Bravo to those ‘brave’ older women, but pass me the $700 face cream

Once upon a joyful night around a dinner table with three good friends and as many bottles of wine, my face scrunched into breathless laughter at someone’s blue joke. This moment, sentiment tells us, is pure happiness. Only something truly powerful could wrench me out of it. But as I blotted my eyes on the backs of my hands, I caught my reflection in my friend’s mirrored kitchen splashback and saw my cheeks and eyes creased in new and unflattering ways, and panic took over from joy. Instantly, the joke was forgotten, and my phone was in my hand, and a week later I was down $700 in pharmaceutical-grade skincare to make me look like a toddler again.

My mother used to use ageing like a threat. “Stop scowling,” she’d say. “You’re going to need Botox.” Now every time I lie back and wait for my dermatologist to fill her syringe, I remember this and fight the urge to scowl once more. Just a few units in my forehead and between my eyebrows, just to train my problem areas, just a couple of times a year.

From left, Julianne Moore, Julia Louis-Dreyfus and Gillian Anderson.Credit:

When I’m tuning out in front of a screen, the anomaly of a middle-aged woman will occasionally fill the frame. Not so long ago, actresses turned invisible at midnight on their 35th birthday, only called upon occasionally to play a decrepit, sexless figure to perfectly offset the twentysomething upgrade called Adam Sandler’s second wife. As we inch away from the gleefully cruel snark culture of the early-aughts, Hollywood has graciously allowed older women another moment in the spotlight.

“Gillian Anderson is still gorgeous.”

“I love that Julia Louis-Dreyfus isn’t ashamed of ageing.”

“I guess Julianne Moore is just going to be hot forever.”

Emma Thompson (right) has been praised for doing a nude scene in her 60s.Credit:AP

Notice the air of self-congratulatory surprise every time we feel anything other than revulsion at the sight of a woman existing past the age of 50. We talk about how bold they are to embrace their changing looks; how brave they are to even leave the house now that they can no longer convincingly play a teenager on screen.

I want to believe this is better than the alternative: candid photographs of a ship-launchingly gorgeous actress minding her own business, taken with a paparazzo’s ultra-zoom lens, published with a blinding yellow headline splashed across the cover of a supermarket tabloid to declare that she has let herself go. At least we’re no longer pretending that crow’s feet make the most beautiful women in the world unrecognisable, right?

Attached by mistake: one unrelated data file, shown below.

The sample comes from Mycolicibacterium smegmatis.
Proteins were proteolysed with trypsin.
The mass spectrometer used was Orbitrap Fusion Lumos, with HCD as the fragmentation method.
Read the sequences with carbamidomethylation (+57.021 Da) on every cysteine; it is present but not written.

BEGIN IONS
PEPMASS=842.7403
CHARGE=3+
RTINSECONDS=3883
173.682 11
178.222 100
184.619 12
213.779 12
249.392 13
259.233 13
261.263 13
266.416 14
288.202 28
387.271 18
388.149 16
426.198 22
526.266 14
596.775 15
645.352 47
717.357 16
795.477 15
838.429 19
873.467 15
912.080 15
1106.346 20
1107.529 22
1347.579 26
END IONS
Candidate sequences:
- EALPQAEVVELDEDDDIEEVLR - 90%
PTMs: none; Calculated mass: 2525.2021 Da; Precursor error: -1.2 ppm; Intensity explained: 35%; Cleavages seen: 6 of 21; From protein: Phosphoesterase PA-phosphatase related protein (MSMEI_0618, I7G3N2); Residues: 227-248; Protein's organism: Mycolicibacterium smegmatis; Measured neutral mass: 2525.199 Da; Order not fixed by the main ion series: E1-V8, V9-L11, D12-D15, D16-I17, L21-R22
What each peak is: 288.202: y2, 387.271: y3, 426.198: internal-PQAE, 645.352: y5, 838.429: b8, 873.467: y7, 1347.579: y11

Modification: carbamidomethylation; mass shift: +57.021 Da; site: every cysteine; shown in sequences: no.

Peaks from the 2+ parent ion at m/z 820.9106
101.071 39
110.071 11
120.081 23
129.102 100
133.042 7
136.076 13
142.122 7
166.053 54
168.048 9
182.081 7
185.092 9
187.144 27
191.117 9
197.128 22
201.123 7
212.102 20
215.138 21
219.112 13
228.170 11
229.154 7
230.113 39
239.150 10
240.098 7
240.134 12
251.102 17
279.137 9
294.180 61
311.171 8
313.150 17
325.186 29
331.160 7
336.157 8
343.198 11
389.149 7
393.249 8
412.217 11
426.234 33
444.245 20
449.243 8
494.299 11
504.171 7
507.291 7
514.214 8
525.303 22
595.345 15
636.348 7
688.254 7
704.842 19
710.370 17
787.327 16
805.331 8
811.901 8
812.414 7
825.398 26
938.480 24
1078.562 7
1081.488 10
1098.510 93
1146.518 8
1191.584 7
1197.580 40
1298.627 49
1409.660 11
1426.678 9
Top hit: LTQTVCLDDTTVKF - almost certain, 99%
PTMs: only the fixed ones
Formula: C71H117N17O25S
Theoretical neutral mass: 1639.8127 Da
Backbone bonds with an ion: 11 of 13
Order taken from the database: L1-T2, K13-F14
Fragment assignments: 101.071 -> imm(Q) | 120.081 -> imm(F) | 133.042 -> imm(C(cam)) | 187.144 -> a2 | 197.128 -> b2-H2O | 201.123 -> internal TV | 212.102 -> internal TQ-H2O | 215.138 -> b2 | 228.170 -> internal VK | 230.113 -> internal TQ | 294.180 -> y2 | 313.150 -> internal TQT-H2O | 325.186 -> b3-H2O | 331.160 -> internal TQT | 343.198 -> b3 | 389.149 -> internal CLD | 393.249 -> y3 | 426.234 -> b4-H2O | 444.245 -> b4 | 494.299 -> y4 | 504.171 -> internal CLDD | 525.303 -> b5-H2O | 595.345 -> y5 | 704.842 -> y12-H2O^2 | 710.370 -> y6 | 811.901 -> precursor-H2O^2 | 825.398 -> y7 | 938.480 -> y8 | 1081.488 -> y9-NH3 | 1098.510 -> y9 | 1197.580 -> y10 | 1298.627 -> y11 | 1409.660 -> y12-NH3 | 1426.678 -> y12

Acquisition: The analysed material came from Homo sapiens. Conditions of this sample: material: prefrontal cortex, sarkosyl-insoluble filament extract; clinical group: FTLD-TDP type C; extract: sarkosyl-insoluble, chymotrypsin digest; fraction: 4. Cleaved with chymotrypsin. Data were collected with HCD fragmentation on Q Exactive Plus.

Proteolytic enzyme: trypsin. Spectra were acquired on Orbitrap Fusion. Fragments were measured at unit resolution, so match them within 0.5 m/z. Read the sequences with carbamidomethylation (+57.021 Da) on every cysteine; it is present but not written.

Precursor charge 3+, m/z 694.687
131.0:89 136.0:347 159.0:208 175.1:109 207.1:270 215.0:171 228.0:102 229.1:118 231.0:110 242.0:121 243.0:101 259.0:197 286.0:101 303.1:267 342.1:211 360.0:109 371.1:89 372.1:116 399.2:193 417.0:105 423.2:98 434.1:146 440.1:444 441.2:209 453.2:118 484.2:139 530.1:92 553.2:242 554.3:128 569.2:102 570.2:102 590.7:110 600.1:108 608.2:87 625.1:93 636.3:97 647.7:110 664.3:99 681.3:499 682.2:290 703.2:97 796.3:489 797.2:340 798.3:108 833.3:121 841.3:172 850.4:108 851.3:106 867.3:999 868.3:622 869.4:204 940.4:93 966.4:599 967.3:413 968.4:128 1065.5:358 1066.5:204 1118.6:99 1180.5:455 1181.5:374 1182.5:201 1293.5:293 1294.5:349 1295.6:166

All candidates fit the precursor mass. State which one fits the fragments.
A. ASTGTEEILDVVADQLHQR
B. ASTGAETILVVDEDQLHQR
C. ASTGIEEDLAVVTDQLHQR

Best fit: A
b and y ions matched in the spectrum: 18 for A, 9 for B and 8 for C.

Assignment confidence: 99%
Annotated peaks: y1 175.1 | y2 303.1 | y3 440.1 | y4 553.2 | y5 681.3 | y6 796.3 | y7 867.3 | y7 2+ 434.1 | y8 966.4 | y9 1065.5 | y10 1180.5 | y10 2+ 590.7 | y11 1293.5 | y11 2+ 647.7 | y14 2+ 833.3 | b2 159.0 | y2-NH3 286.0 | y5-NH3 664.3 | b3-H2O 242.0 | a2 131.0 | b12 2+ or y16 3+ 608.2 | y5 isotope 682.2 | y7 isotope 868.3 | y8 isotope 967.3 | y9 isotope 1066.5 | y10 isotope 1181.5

But it’s the same misogyny under a new filter.

The voice that praises Emma Thompson’s bravery for doing a nude scene in her 60s is the same one that sneers at a Kardashian’s unnaturally taut cheeks in her 40s. We insist that women look a decade younger than the number on their driver’s licence, and scoff at them when they do so by going under the knife. We demand that they age gracefully, in a palatable way, with delicate laugh lines and just a wisp of silver at their temples, and punish them with contempt when they don’t. Any attempts to cling to their looks must be undetectable. Anything less is vapid indulgence.

Six years younger than my sister, I spent my adolescence desperate to catch up to her. I’d flush with misguided delight when older guys told me I looked 18; I’d skip out of bottle shops that didn’t card me for my vanilla-flavoured vodka. There was a brief window between my late teens and mid 20s when I enjoyed the perks of collagen and agency.

Nowadays, despite all of my achievements and my fixed address in the real world, despite being a flag-waving obnoxious feminist with a degree to prove it, despite knowing better, I’ve still wasted hours of my life following face-sculpting makeup tutorials, slathering on tretinoin and dotting on eye cream, washing silk pillowcases, dragging a frozen gua sha across my skin, and researching threadlift procedures at South Korean plastic surgery spas.

With one eye on the clock as the minute hand ticks around what’s left of my youth, I watch this play out with a knot of dread in my stomach. Will I age gracefully? Did my childish disregard for sunscreen doom me to a face lined and cracked like a kintsugi plate? If I’m 32 this year, exactly how many days do I have left until people start telling me I look good for my age?

I wonder how old I have to be before I get to just exist unbothered, unBotoxed, and finally, finally, worth more than my trading price in the currency of youth.

Genevieve Novak’s debut novel, No Hard Feelings, published by HarperCollins, is out now.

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